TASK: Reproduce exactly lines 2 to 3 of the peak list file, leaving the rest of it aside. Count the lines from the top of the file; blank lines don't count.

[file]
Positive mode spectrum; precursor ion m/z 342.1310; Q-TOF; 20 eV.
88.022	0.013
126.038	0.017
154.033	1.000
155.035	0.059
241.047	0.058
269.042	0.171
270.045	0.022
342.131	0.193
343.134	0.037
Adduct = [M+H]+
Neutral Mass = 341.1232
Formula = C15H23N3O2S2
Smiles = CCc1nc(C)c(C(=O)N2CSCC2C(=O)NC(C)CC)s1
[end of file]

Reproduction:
88.022	0.013
126.038	0.017